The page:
“I grew up in the Pacific Northwest. And there’s this ideology, that the fight to protect the spotted owl really killed the logging industry, which isn’t actually true when you research the history of what happened. What really killed the logging industry was automation. And so what you’re seeing again, and again, and again, is these extremely wealthy individuals, mostly hedge fund and Wall Street people who own these logging companies coming in, taking all the resources, taking all the trees, giving people good jobs for 10, 20, 30, 40 years, and then leaving them with nothing. And so there’s no investment in the community, there’s no real desire to help the community long term, because those people, it’s the same with Lithium Americas.
“The Board of Directors, none of them live here, and none of them are local. They’re multimillionaires. They’re very wealthy people, their former Rolls Royce executives, former former mining company, oil and gas executives who are interested in making as much profit as they possibly can. And sure, they may kick down a few bucks here and there to give people jobs in these areas. But they’re not really interested in sustainable economic development. They’re not really interested in the future of this region beyond when their mining operation take place here, beyond when their mind mining operation goes through.
“I was just up here on Saturday, and there were quite a few people chuckar hunting up in the valleys of Thacker Pass around us here. And we chatted with a couple of hunters. And, you know, I’m a hunter myself. And that’s something that I hope to be able to do with my kids in 10 years, 20 years, 30 years.
“And what about grandkids? You know, what about the great grandchildren of the residents of this area? Will they be able to take their children, you know, hunting and fishing and so on in these communities? Will they be able to live here and drink the water? Or will it be poisoned from the uranium that’s in the oil up here that might get into the water supply as a result of this mine? That’s what I’m concerned about is we need to have a long term focus and there needs to be serious action at the state level, at the county level, at the federal level, to address issues of rural poverty, and to help the people who are very much struggling in Nevada, especially indigenous communities that are really dealing with an extremely serious legacy of colonialism. And promises from the mining company to alleviate these problems are really just snake oil.”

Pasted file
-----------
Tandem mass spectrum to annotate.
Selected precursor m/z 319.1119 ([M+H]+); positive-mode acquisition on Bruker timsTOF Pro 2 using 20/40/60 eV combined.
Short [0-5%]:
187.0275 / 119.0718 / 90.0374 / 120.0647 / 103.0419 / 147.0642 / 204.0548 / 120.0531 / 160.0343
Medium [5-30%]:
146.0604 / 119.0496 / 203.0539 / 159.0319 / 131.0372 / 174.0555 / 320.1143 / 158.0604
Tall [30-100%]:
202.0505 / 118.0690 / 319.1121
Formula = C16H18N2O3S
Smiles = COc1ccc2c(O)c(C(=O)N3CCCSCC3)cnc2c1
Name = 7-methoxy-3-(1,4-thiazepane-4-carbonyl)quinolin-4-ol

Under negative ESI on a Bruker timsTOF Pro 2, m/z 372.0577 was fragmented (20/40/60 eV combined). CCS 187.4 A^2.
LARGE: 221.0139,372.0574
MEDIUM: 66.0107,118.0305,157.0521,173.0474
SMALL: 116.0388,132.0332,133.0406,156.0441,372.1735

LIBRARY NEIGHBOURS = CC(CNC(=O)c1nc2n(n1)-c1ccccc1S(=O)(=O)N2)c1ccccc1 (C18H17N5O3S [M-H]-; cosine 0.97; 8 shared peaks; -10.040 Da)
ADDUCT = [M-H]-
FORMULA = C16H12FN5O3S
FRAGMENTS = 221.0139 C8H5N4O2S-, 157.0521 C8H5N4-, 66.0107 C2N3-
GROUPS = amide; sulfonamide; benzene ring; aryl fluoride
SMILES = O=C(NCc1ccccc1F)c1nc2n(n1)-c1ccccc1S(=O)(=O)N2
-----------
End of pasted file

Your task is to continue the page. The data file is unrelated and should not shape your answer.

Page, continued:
Wilbert contends that Nevada is not a wasteland. He says an important reason why he’s camped out near the mine site is to protect irreplaceable natural beauty that once lost, is gone forever.
“I think that it’s really important that people understand why we’re here. I’ve been spending time in Nevada, like I said, for years. And I love this land. You know, anybody who lives in rural Nevada can appreciate those Great Basin sunsets, right. And those star spangled nights. And just the incredible beauty, the stark beauty of these landscapes out here. I don’t want to see that shattered by 170 semi truckloads a day coming through what is now a quiet rural pass where you hear coyotes howling and birds calling and all you hear is the wind.
“I think anyone who spends time out in these places tends to fall in love with the land out here. And so I really want to encourage people if they haven’t been out here, come up for a visit. Come talk with us. We’re following coronavirus protocol in our camp trying to keep ourselves and everyone else safe. But we’re happy to meet with people. We’re happy to chat with people. Our contact information is on our website, protectthackerpass.org.
“We’re interested in making contact with other people who are concerned about this mine and other project like it. And we think this issue really crosses the political spectrum. And we’re hopeful that people will support what we’re doing up here, will join us and will participate in some way themselves.”
So will he physically attempt to stop mining activity, or is the encampment only intended to raise awareness?
“We’ll see what happens. We don’t really know what’s going to happen in terms of the amount of support we’re going to get up here. In terms of the final permit that the mining companies still need. They got their Record of Decision from the BLM last Friday, although there were numerous issues with their environmental impact process.
“But our goal is to stop them from mining this place. Our goal is to stop them from destroying Thacker Pass. And if that means somebody has to stand in front of the bulldozers, if that means somebody has to hold a protest up here, you know, our goal is to get hundreds of people up here in the event that they try to build this mine. We want to get hundreds of people to stand in their way and say no.”
Brian Bahouth is the editor of the Sierra Nevada Ally and a career public media journalist. Support his work.
Music credits in order of appearance as reported through the Public Radio Exchange: